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Anyone with any Cessna 421 Experience?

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HMR

I Live by the River.
Joined
Dec 18, 2001
Posts
1,048
I just got offered a job flying a 421 for a local company. The plane is in great shape and well equipped. Problem is, I don't know a thing about geared engines. I hear they're a maintenance nightmare but fly great when they work. Any words of wisdom would be appreciated. I don't want to be grounded all the time for maintenance.
 
You might try AOPA, they have a lot of info. about a lot of things. I just flew 414's and 402's so I don't have any time with a geared engine. However, I was always told that you treat it like most other turbo charged engines and avoid ham-fisting them EVER. A guy I used to fly with that had several thousand hours in 421's said he always made it to TBO because he never brought the throttles below 20'' until crossing the numbers. I know FSI offers training for 400 srs Cessna's in Dallas (I think) Have fun
 
As the above poster stated they run fine. Just need to go easy on add and reducing power. Keep the MP up until right over the numbers and a good eye on the CHTs. Inside they are quiet and very roomy.

Don't know if you'll be flying a B or a C model, even an A for that matter. The As and Bs fuel system can leave you scratching your head at times, while the C was nice and simple. All were fairly stable and pretty staright forward, just the low flap and gear speed on the earlier models could give you headaches and require plenty of planning ahead.
 
I got about 400 hours when iI flew charter in them up until May of this year...everything people have said about taking it easy on power control movements are right on...little movements make big changes...you also want to be sure if it's cold out, to properly let the engines warm up because the turbos will compressor stall...you'll love the trailing-link landing gear because they make landings a whole lot smoother...any other specific questions, lemme know...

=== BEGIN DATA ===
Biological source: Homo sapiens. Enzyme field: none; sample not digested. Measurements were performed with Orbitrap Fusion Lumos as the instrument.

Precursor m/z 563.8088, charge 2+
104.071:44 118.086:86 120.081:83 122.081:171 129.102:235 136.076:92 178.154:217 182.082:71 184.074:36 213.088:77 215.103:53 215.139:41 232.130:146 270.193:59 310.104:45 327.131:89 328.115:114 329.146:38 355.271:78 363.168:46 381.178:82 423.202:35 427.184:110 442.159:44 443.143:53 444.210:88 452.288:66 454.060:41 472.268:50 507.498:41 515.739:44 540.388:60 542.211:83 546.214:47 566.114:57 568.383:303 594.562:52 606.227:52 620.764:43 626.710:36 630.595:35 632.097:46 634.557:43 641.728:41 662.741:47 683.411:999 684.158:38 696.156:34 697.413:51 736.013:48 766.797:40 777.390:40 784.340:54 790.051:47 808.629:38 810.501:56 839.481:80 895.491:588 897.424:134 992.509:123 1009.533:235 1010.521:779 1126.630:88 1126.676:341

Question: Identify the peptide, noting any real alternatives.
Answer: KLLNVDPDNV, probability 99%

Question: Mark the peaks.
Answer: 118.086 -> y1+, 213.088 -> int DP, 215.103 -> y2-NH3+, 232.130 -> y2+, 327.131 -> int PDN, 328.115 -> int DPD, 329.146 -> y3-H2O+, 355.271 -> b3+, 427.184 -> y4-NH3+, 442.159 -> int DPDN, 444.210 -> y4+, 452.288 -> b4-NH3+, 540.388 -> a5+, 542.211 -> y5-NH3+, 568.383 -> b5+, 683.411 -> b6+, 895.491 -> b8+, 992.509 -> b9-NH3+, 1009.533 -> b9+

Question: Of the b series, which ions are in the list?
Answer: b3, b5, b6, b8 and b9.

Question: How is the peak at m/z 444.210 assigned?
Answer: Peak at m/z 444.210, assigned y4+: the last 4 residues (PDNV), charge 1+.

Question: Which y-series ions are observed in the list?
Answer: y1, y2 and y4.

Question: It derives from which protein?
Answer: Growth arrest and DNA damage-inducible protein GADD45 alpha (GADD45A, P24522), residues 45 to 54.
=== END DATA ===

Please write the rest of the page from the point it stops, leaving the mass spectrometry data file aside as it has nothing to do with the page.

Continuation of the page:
Hey Skywalker

You had trail linking gear, lucky bum. Only ones I ever flew were staright legged beasts. Had to really earn a good landing on those, forget about greasers. Can always tell if a plane is tough to land if they add trailing link to it later in life, especially after only a year on the C models. Fly safe
 
Just treat em with love and tenderness. They are a little fussy but plan your descents and watch the overboost .
 
Plan your descent for no more than 1000 fpm and reduce your power no more than an inch every minute. This will keep you from having to replace cylinders all of the time. This method becomes extremely difficult when operating into/out of busy airports because the controllers thimk that you can jerk the power all around, try to work with them the best you can. I have P-Navajo and 421 exp, both geared.
 
Plan your descent for no more than 1000 fpm and reduce your power no more than an inch every minute. This will keep you from having to replace cylinders all of the time. This method becomes extremely difficult when operating into/out of busy airports because the controllers thimk that you can jerk the power all around, try to work with them the best you can. I have P-Navajo and 421 exp, both geared. Also try to get your boss to send you to school, less expensive than blowing a motor trying to practice single engine work.
 
421

What a great airplane, I have ohhhhhhhhhhh 600 hours or so. Got the engines to TBO. PM if you want any information. I think the key is having the right mechanic set the engines up. Also I agree with some of the comments on operating the airplane. I think Simcom/Pan Am is the place to go for insurance training.

Its a great bird, have fun.

Humble
 
Yeah, trailing link gear is real nice...although it does spoil you if you make even the slightest thud...I flew 310's at the same time and made it hard for me to make greasers in those...
 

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